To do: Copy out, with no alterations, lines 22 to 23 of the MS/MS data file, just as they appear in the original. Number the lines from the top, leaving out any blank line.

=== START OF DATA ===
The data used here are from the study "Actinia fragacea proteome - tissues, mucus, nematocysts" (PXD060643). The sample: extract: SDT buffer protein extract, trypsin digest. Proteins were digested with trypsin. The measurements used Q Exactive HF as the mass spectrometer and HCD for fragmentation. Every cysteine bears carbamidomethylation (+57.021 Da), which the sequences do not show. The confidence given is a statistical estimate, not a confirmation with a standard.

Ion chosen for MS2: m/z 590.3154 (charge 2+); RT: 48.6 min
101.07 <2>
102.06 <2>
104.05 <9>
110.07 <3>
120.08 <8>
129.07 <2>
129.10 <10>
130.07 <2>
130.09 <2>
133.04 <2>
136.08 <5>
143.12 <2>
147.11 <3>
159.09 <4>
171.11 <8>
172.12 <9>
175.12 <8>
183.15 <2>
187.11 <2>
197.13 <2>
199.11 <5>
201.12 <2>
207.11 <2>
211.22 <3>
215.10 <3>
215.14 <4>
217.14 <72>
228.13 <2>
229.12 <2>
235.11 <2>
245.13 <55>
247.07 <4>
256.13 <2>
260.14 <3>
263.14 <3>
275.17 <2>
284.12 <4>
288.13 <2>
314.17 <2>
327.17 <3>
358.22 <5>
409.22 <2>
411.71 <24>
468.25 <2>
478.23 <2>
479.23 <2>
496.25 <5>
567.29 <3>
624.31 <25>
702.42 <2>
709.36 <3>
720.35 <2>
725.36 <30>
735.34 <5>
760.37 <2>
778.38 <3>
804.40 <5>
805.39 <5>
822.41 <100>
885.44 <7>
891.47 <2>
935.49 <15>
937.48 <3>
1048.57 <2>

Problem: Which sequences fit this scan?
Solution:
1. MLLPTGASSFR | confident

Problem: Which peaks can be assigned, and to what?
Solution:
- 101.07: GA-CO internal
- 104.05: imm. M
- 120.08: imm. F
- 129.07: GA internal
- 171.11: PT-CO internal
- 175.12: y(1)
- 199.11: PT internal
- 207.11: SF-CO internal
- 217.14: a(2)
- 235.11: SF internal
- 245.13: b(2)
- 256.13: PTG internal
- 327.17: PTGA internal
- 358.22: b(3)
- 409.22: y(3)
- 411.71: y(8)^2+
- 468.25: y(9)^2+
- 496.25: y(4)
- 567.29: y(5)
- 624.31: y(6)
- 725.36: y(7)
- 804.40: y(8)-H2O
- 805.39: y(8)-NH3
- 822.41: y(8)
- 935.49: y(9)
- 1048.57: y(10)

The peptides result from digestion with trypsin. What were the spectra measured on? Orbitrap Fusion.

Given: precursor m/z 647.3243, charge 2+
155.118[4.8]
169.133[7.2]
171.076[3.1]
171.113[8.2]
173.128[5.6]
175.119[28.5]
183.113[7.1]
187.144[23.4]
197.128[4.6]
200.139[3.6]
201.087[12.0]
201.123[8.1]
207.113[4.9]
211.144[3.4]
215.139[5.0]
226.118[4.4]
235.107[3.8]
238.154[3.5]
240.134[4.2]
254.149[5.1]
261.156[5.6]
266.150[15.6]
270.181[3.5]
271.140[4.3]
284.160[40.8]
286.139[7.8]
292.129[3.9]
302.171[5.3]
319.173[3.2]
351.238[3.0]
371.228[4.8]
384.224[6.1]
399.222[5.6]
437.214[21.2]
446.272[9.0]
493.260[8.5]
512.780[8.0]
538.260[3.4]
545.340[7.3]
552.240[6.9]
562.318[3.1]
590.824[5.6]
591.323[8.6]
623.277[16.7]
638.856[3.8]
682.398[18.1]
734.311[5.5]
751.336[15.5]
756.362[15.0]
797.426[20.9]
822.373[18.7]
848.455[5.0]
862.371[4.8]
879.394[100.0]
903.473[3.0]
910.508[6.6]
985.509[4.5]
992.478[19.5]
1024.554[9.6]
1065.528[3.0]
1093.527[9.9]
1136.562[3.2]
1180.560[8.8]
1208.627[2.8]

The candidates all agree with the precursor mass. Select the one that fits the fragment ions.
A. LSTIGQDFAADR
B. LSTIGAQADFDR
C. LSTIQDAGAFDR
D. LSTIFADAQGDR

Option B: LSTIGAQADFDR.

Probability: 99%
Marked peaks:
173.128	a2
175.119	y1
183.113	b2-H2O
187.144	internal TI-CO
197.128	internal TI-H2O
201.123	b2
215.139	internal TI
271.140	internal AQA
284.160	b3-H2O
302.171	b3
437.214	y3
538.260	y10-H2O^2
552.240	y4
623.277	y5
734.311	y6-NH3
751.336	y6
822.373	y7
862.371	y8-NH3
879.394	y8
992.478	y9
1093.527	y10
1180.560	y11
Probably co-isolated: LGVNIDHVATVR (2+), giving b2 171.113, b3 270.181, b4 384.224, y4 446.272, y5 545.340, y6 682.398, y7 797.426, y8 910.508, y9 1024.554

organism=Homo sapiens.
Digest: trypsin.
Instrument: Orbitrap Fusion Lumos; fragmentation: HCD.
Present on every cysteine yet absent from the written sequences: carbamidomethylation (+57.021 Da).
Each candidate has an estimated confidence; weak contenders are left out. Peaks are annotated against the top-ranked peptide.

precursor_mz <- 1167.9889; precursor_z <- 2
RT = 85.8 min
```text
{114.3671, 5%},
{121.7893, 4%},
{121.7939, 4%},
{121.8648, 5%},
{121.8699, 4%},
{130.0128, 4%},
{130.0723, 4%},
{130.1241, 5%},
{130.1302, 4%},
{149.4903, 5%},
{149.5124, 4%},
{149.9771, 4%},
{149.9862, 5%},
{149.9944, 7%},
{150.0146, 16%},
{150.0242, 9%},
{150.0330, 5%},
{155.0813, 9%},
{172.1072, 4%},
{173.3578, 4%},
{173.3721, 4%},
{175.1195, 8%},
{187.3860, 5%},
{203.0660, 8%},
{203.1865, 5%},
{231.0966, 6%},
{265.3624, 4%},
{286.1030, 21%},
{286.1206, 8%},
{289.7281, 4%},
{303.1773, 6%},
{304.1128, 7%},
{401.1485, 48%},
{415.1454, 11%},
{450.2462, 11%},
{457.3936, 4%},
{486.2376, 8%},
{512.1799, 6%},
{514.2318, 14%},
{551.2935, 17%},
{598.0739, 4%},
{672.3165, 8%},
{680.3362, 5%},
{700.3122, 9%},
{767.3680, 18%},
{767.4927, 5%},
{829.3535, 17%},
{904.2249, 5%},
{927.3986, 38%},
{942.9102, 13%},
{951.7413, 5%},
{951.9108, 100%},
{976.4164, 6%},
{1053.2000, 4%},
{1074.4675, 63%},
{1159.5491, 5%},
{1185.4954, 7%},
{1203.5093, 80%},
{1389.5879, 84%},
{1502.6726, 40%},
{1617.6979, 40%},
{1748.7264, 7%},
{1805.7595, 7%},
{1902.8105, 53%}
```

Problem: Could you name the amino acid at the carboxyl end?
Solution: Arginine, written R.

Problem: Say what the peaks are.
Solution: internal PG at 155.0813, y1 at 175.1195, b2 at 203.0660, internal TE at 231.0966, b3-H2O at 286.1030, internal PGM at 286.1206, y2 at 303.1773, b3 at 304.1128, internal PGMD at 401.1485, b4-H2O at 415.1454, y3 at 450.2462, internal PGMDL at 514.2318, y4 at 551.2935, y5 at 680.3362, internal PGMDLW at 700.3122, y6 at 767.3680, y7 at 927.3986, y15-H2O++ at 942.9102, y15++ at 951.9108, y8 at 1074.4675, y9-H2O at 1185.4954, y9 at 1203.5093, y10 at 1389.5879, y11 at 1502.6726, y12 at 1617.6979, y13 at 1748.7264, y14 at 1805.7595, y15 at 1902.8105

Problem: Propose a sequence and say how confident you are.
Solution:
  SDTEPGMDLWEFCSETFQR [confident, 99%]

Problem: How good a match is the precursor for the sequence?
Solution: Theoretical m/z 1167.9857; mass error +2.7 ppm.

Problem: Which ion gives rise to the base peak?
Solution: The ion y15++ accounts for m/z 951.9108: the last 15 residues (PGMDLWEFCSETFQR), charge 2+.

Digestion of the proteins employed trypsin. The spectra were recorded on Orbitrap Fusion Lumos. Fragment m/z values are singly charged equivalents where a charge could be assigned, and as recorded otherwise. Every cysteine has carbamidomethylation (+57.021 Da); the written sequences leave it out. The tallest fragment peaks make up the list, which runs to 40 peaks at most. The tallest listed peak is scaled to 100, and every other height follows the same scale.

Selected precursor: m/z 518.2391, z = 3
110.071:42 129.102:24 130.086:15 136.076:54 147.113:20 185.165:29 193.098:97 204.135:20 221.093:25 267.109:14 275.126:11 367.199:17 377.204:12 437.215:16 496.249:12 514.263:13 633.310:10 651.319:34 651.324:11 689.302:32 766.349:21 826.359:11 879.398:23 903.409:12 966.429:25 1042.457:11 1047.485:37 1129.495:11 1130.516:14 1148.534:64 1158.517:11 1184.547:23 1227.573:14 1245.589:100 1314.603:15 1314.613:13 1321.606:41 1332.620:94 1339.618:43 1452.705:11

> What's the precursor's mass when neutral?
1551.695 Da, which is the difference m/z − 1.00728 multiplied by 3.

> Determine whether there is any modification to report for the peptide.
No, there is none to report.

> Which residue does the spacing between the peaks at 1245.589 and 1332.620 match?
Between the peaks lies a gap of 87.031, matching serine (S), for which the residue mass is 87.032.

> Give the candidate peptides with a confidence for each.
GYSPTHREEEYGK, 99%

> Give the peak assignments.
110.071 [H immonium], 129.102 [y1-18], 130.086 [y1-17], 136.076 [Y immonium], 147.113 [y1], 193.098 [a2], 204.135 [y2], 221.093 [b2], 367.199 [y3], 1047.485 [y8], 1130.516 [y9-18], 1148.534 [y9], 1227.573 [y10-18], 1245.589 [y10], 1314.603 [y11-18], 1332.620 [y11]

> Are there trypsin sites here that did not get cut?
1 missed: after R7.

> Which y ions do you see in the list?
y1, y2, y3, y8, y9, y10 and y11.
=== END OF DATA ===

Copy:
197.13 <2>
199.11 <5>